This section of the book is from "The Complete Herbalist" by Dr. O. Phelps Brown. Also available from Amazon: The Complete Herbalist: The People Their Own Physicians By The Use Of Nature's Remedies.
COMMON NAMES. Dove's Foot, Crow Foot, Alum Root, Spotted Geranium, etc.
MEDICINAL PART. The root.
Description. -- This plant has a perennial, horizontal, thick, rough, and knotty root, with many small fibres. The stems are grayish-green, erect, round, and a foot or two high. The leaves are spreading and hairy, and the blossoms large, and generally purple, mostly in pairs. The Dove's Foot, or Cranebill, which grows in England, is a different plant, bearing many small bright-red flowers of five leaves apiece, though it possesses medicinal properties similar to the American varieties.
History. -- Geranium is a native of the United States, growing in nearly all parts of it, in low grounds, open woods, etc., blossoming from April to June. The root is the officinal part. Its virtues are yielded to water or alcohol. Geranin is its active principle.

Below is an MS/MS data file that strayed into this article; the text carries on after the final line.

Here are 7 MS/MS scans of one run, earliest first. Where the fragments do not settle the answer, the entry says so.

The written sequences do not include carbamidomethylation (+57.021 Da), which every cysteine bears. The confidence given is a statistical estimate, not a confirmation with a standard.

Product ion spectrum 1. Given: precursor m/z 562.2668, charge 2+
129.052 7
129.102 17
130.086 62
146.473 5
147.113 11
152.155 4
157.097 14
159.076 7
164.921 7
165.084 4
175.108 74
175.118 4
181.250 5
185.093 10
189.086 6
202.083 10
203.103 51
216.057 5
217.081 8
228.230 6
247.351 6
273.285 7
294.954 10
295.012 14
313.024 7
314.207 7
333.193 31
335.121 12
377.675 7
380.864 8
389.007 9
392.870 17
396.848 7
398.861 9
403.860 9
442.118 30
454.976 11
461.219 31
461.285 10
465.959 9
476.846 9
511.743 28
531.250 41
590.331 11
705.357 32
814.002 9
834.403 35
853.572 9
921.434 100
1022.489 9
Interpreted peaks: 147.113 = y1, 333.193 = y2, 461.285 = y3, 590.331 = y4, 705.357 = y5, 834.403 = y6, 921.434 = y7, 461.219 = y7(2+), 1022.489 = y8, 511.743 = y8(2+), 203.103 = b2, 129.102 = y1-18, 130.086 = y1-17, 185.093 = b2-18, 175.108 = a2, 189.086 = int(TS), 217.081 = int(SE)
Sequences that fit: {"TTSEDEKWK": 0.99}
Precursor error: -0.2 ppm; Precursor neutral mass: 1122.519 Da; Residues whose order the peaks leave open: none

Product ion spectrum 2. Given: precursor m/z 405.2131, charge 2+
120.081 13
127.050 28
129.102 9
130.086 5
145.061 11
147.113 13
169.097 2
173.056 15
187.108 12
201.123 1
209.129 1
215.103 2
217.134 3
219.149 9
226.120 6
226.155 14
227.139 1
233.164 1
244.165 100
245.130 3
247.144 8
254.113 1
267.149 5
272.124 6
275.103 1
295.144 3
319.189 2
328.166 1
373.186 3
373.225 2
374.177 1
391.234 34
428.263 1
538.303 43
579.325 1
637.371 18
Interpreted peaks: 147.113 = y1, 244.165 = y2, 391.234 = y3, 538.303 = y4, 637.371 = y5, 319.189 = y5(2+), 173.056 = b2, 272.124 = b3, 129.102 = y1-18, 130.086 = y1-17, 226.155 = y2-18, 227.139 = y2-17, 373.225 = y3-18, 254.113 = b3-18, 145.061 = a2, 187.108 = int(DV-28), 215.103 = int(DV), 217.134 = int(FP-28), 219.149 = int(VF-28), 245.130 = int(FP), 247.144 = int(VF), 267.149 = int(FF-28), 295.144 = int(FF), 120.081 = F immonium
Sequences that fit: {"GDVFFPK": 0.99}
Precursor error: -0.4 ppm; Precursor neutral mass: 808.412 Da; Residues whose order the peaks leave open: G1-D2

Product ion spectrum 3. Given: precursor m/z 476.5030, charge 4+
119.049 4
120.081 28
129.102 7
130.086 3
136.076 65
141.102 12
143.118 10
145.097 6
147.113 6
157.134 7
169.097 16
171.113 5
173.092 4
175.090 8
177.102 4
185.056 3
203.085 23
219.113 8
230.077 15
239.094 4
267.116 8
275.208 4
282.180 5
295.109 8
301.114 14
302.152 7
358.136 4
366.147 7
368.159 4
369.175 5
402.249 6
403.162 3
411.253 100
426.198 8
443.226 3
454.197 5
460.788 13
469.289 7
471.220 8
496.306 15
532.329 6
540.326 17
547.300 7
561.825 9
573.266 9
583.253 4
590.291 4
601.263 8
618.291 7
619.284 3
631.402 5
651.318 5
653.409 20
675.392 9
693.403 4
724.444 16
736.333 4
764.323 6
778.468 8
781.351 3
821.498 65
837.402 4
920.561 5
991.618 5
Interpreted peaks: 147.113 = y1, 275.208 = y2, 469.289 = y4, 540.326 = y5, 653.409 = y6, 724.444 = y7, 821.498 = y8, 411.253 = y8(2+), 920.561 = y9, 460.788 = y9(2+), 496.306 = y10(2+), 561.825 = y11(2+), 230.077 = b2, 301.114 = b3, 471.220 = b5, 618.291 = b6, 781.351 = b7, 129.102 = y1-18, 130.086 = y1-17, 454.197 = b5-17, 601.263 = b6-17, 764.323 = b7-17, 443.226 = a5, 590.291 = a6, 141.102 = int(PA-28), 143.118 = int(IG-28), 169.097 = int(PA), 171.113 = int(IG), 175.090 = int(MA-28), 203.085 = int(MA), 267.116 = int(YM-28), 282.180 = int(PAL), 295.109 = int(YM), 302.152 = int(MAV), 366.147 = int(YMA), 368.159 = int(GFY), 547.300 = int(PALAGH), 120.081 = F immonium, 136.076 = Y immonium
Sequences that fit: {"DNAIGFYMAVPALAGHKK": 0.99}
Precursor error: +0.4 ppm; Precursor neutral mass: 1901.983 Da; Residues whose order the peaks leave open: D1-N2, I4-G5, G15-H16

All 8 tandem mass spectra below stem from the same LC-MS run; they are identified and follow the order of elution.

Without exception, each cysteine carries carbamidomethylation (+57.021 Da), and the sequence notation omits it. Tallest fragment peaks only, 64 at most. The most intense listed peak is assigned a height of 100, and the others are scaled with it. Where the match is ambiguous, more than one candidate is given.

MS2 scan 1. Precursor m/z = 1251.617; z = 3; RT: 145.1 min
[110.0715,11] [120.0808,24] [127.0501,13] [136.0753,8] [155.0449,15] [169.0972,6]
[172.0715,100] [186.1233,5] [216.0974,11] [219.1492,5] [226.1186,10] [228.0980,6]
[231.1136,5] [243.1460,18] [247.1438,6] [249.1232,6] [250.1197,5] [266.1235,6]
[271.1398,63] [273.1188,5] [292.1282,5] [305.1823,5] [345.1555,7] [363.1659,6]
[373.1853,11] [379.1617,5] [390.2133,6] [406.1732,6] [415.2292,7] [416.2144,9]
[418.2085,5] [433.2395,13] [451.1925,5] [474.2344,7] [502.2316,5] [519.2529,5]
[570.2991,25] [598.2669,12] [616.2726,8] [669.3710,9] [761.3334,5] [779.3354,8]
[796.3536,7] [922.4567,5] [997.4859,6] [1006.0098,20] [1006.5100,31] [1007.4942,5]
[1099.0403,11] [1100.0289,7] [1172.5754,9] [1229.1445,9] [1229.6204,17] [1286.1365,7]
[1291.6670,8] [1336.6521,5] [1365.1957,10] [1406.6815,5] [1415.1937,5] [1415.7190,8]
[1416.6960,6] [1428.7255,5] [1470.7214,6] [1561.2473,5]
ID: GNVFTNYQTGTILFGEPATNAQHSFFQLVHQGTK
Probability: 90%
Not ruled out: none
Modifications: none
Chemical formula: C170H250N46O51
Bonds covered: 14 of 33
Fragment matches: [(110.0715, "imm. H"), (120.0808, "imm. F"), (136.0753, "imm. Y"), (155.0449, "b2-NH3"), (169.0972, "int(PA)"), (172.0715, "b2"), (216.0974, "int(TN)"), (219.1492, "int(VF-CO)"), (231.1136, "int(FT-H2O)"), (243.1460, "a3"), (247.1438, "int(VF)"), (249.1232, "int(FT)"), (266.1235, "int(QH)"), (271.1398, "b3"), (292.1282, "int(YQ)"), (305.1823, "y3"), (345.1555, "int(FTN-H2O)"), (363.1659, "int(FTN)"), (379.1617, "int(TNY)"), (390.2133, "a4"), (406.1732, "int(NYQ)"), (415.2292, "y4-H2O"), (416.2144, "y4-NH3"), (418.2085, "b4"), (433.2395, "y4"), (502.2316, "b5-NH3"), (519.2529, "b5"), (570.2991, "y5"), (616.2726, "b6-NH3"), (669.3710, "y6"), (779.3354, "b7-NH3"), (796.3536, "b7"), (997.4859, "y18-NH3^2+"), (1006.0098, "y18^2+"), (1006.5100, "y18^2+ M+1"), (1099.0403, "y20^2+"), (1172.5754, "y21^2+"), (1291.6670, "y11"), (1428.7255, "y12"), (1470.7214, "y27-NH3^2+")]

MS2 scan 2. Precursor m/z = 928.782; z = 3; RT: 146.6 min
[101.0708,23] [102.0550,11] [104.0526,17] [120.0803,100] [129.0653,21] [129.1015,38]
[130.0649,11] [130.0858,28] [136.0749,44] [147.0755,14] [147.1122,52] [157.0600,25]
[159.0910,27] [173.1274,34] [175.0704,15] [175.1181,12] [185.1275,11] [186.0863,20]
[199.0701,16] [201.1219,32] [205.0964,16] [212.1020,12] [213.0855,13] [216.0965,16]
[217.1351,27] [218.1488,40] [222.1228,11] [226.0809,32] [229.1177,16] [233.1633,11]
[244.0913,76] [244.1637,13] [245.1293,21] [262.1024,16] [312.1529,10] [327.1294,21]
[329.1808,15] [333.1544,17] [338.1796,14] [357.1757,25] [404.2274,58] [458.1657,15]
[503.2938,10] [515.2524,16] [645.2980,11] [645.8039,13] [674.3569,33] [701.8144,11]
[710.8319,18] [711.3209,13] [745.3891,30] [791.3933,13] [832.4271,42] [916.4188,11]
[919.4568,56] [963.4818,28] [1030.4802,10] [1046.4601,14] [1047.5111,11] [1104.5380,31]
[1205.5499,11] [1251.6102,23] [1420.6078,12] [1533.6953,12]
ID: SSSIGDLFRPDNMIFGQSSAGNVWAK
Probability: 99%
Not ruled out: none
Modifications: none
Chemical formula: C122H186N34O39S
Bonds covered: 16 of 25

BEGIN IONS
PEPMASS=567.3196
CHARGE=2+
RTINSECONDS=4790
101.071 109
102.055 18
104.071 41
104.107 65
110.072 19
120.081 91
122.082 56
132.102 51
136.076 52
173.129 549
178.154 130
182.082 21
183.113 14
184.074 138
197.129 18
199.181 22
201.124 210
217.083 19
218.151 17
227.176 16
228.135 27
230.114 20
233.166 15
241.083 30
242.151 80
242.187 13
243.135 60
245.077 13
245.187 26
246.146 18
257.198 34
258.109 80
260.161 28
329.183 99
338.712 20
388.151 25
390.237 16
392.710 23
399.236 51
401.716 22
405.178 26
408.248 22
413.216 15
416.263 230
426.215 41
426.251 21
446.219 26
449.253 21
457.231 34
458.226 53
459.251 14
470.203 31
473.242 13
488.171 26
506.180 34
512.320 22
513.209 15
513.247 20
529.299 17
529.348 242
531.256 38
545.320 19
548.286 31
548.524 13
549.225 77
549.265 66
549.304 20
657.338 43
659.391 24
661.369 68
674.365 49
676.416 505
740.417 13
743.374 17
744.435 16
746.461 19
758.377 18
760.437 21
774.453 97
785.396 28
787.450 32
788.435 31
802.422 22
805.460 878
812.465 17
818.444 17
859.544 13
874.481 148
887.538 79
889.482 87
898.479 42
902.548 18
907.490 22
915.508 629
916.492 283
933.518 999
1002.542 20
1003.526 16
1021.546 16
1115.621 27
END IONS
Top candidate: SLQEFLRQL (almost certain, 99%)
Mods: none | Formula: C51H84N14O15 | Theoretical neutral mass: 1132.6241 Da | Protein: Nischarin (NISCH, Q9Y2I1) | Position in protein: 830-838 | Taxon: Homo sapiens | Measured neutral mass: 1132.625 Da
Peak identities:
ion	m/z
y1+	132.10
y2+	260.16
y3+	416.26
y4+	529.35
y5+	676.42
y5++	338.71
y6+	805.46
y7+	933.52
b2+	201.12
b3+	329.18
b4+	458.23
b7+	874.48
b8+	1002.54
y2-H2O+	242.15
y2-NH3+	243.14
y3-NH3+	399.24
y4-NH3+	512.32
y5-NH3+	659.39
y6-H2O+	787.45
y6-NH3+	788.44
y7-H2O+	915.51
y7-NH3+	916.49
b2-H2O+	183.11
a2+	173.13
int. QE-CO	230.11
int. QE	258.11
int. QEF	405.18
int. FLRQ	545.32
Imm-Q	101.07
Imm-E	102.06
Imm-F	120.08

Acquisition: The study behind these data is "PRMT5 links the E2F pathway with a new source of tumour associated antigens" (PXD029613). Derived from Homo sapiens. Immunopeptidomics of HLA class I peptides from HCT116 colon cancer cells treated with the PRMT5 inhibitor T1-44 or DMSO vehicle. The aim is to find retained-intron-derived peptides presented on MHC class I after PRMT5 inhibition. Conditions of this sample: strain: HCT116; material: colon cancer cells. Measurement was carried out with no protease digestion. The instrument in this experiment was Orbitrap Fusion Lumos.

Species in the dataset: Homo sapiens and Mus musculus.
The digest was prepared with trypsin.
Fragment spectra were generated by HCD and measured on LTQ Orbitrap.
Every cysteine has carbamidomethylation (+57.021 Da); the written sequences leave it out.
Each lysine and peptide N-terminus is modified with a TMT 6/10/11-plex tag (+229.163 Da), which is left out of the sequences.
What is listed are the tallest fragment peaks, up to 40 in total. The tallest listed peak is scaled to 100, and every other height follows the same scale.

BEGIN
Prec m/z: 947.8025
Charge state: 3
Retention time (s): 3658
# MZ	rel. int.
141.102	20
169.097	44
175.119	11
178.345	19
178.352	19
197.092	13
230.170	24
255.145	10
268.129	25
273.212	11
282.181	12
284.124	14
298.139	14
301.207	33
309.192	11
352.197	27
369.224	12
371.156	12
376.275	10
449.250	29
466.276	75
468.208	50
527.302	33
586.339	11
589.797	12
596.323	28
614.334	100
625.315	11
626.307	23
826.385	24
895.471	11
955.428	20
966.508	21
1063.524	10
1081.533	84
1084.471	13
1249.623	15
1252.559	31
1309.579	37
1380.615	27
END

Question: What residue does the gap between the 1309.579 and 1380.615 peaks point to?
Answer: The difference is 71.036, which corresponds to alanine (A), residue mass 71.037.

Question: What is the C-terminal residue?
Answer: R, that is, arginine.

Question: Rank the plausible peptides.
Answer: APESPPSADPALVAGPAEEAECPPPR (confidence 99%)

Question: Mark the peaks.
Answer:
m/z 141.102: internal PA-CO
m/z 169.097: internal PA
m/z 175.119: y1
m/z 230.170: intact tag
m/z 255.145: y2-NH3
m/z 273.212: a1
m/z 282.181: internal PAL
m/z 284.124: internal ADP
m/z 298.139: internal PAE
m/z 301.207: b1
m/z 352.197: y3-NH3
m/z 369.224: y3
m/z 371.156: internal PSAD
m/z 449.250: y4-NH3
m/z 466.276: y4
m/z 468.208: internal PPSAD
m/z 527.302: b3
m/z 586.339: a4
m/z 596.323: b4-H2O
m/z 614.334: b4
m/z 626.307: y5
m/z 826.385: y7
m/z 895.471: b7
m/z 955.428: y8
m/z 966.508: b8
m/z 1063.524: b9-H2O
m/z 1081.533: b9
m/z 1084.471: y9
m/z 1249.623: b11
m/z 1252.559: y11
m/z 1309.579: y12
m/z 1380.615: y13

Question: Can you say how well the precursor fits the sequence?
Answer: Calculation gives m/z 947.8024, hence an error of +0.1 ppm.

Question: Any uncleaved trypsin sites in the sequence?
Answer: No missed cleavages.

Properties and Uses. -- It is a powerful astringent, used in the second stage of dysentery, diarrhoea, and cholera infantum; in infusion, with milk. Both internally and externally it may be used wherever astringents are indicated, in hemorrhages, indolent ulcers, aphthous sore mouth, ophthalmia, leucorrhoea, gleet, hematuria, menorrhagia, diabetes, and excessive chronic mucous discharges; also to cure mercurial salivation. Relaxation of the uvula may be benefited by gargling with a decoction of the root, as well as aphthous ulceration of the mouth and throat. From its freedom from any nauseous or unpleasant qualities, it is well adapted to infants and persons with fastidious stomachs. In cases of bleeding piles, a strong decoction of the root should be injected into the rectum, and retained as long as possible. Troublesome epistaxis, or bleeding from the nose, wounds, or small vessels, and from the extraction of teeth, may be checked effectually by applying the powder to the bleeding orifice, and, if possible, covering with a compress of cotton. With Aletri's Farinosa (Unicorn root) in decoction, and taken internally, it has proved of superior efficacy in diabetes and in Bright's disease of the kidneys. A mixture or solution of two parts of hydrastin and one of geranin will be found of unrivalled efficacy in all chronic mucous diseases, as in gleet, leucorrhoea, ophthalmia, gastric affections, catarrh, and ulceration of the bladder, etc. A decoction of two parts of geranium and one of sanguinaria (bloodroot) forms an excellent injection for gleet and leucorrhoea.
Dose of geranium powder, from twent to thirty grains; of the decoction, a tablespoonful to a wineglassful.